Balanced-budget agreement returns benefits to some

"This is a law that takes care of the here and now, but does not satisfy the needs of the future," said Diana Aviv, director of the Council of Jewish Federation's Washington Action Office.

Working on behalf of the organized Jewish community, Aviv's office had lobbied hard on several elements contained in the landmark agreement, the first compromise deal to balance the budget in decades.

The deal, which was expected to pass both houses of Congress, consists of two components: a tax-cut bill and a broad spending measure, which would scale down major social programs, including Medicare and Medicaid.

While Jewish activists lost some points, they won some others, including the inclusion of a provision that would ensure Medicaid recipients access to religiously affiliated nursing homes.

Despite some concerns, other Jewish groups lauded the agreement as, in the words of the American Jewish Congress, "a fair and reasonable compromise between what had been widely conflicting priorities of a Democratic administration and a Republican Congress."

Conservative Jews also hailed the agreement.

"It is good for the American economy and good for the American people," said Matthew Brooks of the National Jewish Coalition, a Jewish republican lobby.

Agudath Israel of America praised the agreement's $500-per-child tax credit.

"Helping families defray the costs of raising children is surely sound policy, one that pays high dividends in the future," said Agudah's Washington representative, Abba Cohen.

The budget agreement, in effect, would create two classes of legal immigrants — those who were in the country when welfare reform legislation was enacted last year and those who were not.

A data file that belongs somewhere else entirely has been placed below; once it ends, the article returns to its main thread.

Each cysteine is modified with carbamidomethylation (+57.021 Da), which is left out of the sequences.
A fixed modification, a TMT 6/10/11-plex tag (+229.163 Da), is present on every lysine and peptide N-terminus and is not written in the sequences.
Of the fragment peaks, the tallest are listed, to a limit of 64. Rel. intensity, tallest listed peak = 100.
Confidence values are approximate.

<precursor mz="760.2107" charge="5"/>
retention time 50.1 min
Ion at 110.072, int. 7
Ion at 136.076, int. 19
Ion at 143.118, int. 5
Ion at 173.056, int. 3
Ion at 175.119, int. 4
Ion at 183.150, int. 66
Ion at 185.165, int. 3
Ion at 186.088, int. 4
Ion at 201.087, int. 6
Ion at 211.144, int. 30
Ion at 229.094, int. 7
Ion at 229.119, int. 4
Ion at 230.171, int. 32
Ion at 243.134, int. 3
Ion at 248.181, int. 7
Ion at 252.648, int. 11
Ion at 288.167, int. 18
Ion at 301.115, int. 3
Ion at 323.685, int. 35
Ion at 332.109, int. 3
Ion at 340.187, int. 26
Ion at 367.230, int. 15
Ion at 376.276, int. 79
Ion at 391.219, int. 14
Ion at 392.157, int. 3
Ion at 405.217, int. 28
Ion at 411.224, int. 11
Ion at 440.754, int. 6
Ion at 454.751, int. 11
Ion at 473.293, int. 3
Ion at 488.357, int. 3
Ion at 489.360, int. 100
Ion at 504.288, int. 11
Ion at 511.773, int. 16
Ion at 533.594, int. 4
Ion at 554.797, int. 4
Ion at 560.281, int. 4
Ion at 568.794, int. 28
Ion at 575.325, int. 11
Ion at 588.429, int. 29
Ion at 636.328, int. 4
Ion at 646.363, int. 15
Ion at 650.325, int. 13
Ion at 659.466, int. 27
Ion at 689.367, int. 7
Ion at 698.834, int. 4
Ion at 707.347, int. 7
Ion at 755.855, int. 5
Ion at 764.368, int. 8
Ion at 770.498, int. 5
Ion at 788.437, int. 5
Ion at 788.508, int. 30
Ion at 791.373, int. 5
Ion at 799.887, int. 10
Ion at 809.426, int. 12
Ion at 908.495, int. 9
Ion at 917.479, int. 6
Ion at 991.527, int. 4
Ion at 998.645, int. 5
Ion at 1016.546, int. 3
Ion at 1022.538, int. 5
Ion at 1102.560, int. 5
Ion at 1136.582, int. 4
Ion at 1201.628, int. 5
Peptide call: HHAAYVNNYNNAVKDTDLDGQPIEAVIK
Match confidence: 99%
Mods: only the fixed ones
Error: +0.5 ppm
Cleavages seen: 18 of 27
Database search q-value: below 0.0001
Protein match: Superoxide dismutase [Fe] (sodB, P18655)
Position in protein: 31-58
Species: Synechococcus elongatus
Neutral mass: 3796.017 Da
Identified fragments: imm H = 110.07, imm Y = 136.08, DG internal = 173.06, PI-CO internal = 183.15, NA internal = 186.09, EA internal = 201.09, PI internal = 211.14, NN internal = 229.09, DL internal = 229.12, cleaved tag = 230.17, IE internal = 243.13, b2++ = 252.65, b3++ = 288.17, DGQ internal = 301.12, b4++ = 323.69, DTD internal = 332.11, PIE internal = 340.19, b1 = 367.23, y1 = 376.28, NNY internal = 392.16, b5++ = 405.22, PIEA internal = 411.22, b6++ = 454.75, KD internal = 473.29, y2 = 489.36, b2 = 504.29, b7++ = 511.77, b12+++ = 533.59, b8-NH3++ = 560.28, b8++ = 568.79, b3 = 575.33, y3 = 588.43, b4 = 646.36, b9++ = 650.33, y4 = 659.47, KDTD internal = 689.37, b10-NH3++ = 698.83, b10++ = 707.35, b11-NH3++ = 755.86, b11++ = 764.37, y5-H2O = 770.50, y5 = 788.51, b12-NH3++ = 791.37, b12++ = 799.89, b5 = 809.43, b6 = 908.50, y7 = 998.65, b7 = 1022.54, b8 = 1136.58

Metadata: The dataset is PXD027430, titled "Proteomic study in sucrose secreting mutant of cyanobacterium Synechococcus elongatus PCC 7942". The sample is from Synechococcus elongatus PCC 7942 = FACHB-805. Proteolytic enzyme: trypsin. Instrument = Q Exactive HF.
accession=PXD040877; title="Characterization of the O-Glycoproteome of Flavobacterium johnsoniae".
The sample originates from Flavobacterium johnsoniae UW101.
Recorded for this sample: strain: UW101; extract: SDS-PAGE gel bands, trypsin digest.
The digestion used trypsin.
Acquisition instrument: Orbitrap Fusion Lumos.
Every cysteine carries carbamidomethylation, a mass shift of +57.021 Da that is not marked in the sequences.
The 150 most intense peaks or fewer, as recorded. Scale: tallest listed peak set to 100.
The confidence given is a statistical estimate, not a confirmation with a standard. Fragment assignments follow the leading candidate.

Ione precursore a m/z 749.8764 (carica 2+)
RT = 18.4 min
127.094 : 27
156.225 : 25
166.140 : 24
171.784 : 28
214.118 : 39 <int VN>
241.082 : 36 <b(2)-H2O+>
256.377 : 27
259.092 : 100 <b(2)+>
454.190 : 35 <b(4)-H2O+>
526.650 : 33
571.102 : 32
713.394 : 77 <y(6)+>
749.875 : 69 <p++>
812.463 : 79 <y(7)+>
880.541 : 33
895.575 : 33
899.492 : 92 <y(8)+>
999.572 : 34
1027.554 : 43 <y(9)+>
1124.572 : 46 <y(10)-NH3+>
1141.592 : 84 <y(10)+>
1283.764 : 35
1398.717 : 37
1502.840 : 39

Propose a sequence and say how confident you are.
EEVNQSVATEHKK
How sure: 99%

Those who were in the country when the law passed can continue to receive Medicaid and Supplemental Security Income (SSI) if they are currently disabled or become incapacitated at a later date.

Elderly legal immigrants who are not disabled will be cut off as of Aug. 1 from SSI and Medicaid, as required by last year's law.

The measure does not affect last year's ban on food stamps to all legal immigrants.

For refugees, including tens of thousands of Jews from the former Soviet Union, the agreement would have an immediate impact.

The measure would extend from five to seven years the amount of time that a refugee can access Medicaid and SSI. After seven years, a refugee who does not become a citizen would lose access to the federal programs in the same way that all legal immigrants would.

Refugees are legal immigrants who are afforded special treatment for their first five years in the country because they are presumed to be fleeing well-founded fears of persecution.

The extension would allow many refugees the extra time necessary to become citizens, activists say.

Despite likely passage by Congress, debate over the plan's implementation is likely to continue for a long time.

One of the uncertain points is what will happen to public housing assistance for disabled immigrants. Because the measure does not specify whether legal immigrants could receive housing assistance, they could ultimately lose that benefit.

"This would be a catastrophe," said Aviv, who pledged to work with the administration in the future to secure the housing guarantees.

In the rush to secure a deal before Congress leaves for its summer recess Aug. 2, negotiators dropped many controversial changes to Medicare and Medicaid.

But in a move widely hailed by the organized Jewish community, the package includes a provision that would guarantee Medicaid recipients the choice of a religiously affiliated nursing home